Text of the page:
To estimate the true ground speed, it is best to fuse GPS speed and true airspeed into a consistent ground speed estimate (not covered in this article).

The formula below applies for low speeds (lower subsonic range).

$ V_{true} = V_{in} \sqrt{\frac{\rho_0}{\rho}}


  • V_{in} is the indicated airspeed (in m/s, which depends on altitude)
  • V_{true} is the true airspeed (in m/s)
  • \rho_0 is 1.225 kg/m³, the air density at sea level and 15 degrees Celsius
  • \rho is the air density at the current altitude (in kg/m³, can be calculated from GPS altitude and/or barometric absolute pressure)

In this equation the kg/m³ cancels out and thus stays m/s from V_{in}.

Air Density for a specific temperature

This measure is used to compensate the speed calculation at different altitudes.

$\rho = \frac{p}{R \cdot T}


  • $\rho$ Is the density at this temperature in kg/m³
  • $p$ Is the current static pressure in Pascal
  • $R$ Is the specific gas constant for air, 287.1 J/(kg K)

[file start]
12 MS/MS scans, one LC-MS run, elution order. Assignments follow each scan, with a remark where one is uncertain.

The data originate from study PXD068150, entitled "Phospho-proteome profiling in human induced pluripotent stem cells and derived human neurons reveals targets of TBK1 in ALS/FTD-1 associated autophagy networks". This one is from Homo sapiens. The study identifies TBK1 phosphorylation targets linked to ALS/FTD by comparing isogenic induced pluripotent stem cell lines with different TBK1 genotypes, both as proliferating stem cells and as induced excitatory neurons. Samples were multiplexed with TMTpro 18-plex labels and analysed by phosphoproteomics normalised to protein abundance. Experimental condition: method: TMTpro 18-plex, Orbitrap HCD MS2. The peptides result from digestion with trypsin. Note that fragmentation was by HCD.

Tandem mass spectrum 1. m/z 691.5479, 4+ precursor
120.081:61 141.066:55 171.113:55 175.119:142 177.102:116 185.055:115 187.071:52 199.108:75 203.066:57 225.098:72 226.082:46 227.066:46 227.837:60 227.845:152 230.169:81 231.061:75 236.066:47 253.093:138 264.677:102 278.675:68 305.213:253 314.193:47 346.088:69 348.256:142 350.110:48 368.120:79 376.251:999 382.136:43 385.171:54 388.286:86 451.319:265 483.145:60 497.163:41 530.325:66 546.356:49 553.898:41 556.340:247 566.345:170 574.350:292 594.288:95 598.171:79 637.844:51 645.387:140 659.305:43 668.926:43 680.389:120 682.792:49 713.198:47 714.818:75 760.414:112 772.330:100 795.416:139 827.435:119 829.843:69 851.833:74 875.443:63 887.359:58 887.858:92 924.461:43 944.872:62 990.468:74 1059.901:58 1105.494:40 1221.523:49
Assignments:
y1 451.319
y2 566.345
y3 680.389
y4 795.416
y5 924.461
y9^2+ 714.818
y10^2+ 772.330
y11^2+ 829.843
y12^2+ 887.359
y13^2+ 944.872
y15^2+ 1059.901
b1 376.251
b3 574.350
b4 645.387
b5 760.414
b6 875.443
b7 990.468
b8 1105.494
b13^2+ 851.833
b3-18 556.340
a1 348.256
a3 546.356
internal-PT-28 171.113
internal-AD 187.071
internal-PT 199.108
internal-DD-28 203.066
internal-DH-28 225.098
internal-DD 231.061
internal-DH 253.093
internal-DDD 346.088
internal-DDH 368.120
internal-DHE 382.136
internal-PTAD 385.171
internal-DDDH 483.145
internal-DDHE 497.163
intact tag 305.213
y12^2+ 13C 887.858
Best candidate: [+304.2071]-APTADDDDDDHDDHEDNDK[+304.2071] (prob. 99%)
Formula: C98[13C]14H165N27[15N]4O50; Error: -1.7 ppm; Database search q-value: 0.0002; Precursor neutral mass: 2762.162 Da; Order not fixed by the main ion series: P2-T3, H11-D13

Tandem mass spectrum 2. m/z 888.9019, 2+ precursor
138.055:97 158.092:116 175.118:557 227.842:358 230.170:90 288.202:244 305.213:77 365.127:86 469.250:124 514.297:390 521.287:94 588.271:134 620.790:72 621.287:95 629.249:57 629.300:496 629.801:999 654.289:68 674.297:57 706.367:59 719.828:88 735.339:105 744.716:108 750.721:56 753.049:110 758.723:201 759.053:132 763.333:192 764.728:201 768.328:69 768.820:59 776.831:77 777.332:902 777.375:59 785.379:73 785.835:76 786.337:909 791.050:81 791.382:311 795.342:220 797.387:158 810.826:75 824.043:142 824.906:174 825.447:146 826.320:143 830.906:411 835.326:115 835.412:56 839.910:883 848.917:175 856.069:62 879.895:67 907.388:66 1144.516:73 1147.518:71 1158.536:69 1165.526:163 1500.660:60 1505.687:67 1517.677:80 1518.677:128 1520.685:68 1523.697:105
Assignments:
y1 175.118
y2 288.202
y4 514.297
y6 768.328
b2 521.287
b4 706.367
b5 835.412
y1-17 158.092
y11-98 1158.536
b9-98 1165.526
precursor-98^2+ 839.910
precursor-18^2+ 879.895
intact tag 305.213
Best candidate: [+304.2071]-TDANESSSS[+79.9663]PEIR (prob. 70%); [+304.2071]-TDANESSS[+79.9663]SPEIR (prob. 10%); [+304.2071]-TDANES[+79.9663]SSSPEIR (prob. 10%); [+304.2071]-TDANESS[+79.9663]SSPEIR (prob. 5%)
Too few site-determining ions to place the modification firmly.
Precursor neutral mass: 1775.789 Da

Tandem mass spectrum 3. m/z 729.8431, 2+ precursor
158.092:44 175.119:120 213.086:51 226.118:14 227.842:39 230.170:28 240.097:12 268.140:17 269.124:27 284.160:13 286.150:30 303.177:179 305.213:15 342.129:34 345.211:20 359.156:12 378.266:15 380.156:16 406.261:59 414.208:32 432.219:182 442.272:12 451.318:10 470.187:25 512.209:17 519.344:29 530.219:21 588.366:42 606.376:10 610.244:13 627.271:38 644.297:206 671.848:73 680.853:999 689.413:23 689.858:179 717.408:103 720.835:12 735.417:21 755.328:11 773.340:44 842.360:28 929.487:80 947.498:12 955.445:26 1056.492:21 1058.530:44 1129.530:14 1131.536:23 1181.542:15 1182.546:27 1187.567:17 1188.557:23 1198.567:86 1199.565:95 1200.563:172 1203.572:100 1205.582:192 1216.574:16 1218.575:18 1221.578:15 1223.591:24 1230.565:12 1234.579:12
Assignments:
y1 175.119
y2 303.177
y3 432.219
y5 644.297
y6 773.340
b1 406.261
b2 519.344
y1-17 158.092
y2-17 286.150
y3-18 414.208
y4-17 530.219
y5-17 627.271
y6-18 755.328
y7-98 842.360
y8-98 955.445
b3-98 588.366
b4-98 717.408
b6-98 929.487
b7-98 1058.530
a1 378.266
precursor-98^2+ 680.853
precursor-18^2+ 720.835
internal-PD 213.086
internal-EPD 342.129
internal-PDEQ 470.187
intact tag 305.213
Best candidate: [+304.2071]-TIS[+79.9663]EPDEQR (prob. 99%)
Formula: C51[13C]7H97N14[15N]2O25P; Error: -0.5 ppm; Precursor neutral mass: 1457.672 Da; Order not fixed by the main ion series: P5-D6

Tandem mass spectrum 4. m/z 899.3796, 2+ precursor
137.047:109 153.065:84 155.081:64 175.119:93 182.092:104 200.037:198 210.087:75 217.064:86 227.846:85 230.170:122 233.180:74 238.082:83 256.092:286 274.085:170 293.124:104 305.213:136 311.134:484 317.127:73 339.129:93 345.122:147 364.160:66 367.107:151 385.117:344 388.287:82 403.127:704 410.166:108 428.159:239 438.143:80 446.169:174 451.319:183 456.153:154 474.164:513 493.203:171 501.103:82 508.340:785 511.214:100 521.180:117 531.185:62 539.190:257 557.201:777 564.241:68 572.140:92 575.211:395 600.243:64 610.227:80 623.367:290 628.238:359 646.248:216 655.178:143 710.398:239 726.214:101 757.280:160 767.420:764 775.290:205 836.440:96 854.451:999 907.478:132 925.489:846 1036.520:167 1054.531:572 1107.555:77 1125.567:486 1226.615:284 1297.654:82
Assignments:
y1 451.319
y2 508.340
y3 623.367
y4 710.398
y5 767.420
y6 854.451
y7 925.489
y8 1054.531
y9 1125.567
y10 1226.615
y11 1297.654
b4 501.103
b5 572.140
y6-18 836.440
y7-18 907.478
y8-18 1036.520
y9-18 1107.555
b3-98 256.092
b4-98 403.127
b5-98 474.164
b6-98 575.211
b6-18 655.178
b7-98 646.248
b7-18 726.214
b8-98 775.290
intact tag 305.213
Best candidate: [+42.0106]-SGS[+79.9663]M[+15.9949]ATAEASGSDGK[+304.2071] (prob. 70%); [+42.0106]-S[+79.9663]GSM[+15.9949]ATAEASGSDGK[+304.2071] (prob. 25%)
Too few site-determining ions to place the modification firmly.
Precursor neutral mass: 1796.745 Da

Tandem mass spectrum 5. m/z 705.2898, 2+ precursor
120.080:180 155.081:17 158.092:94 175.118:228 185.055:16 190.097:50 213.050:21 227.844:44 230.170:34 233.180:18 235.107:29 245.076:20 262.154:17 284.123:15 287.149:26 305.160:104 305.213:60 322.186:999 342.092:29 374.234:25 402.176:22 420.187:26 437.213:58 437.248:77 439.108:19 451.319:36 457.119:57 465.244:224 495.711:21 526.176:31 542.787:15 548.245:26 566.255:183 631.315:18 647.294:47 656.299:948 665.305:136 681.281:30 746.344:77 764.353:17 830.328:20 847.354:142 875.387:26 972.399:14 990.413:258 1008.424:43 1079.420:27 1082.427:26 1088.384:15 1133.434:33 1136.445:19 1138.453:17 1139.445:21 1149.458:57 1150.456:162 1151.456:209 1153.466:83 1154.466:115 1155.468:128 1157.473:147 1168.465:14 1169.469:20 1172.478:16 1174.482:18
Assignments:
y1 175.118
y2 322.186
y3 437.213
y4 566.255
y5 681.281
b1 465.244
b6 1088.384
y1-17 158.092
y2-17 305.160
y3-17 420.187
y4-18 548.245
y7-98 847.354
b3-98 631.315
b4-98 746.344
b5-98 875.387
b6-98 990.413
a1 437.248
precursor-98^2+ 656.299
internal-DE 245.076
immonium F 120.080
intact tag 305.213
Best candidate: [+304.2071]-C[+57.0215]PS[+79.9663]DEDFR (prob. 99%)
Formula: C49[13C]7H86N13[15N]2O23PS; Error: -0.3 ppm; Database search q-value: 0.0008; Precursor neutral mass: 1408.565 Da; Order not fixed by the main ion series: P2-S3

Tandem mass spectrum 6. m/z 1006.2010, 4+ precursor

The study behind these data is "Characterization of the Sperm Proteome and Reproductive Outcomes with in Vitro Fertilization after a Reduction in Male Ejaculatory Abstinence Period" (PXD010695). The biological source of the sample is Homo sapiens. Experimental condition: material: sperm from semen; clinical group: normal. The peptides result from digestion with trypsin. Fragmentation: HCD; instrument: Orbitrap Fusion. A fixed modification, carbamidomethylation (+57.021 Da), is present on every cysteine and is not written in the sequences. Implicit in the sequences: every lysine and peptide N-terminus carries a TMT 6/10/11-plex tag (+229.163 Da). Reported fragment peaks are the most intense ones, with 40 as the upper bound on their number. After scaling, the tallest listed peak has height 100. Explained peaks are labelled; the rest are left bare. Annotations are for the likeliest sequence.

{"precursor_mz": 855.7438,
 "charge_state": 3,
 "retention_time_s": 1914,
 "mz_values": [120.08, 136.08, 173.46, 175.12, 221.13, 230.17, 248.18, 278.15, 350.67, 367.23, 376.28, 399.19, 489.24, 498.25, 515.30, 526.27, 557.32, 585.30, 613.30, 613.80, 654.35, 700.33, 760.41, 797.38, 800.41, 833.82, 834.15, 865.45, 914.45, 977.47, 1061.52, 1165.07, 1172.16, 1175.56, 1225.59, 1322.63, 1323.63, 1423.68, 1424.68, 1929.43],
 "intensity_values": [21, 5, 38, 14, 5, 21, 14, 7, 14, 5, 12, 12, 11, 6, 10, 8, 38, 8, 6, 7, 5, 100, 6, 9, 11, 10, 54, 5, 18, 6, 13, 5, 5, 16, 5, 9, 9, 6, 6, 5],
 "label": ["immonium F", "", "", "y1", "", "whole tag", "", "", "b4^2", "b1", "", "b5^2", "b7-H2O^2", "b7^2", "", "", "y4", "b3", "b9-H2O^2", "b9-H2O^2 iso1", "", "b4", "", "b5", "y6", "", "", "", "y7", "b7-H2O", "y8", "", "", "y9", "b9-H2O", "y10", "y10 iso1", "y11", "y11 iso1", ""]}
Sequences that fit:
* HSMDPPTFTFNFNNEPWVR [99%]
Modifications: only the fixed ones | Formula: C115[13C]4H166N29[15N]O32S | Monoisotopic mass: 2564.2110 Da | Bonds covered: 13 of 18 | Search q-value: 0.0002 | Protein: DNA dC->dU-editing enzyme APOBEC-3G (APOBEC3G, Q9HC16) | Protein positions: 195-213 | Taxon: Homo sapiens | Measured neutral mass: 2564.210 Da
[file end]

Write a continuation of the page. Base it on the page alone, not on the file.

• $T$ Is the current temperature in Kelvin (absolute temperature)

To get the absolute temperature, add 273,15 Kelvin to the temperature in degrees celcius


Indicated airspeed calculation with IEE754 single precision floating point format. You can change the function inputs from float to e.g. int32 to simplify the calculation.

 * Calculate indicated airspeed.
 * Note that the indicated airspeed is not the true airspeed because it
 * lacks the air density compensation. Use the calc_true_airspeed functions to get
 * the true airspeed.
 * @param differential_pressure total_ pressure - static pressure
 * @return indicated airspeed in m/s
float calc_indicated_airspeed(float differential_pressure)
	if (differential_pressure > 0) {
		return sqrtf((2.0f*differential_pressure) / CONSTANTS_AIR_DENSITY_SEA_LEVEL_15C);
	} else {
		return -sqrtf((2.0f*fabs(differential_pressure)) / CONSTANTS_AIR_DENSITY_SEA_LEVEL_15C);
 * Calculate true airspeed from indicated airspeed.
 * Note that the true airspeed is NOT the groundspeed, because of the effects of wind
 * @param speed_indicated current indicated airspeed
 * @param pressure_ambient pressure at the side of the tube/airplane
 * @param temperature_celsius air temperature in degrees celcius
 * @return true airspeed in m/s
float calc_true_airspeed_from_indicated(float speed_indicated, float pressure_ambient, float temperature_celsius)
	return speed_indicated * sqrtf(CONSTANTS_AIR_DENSITY_SEA_LEVEL_15C / get_air_density(pressure_ambient, temperature_celsius));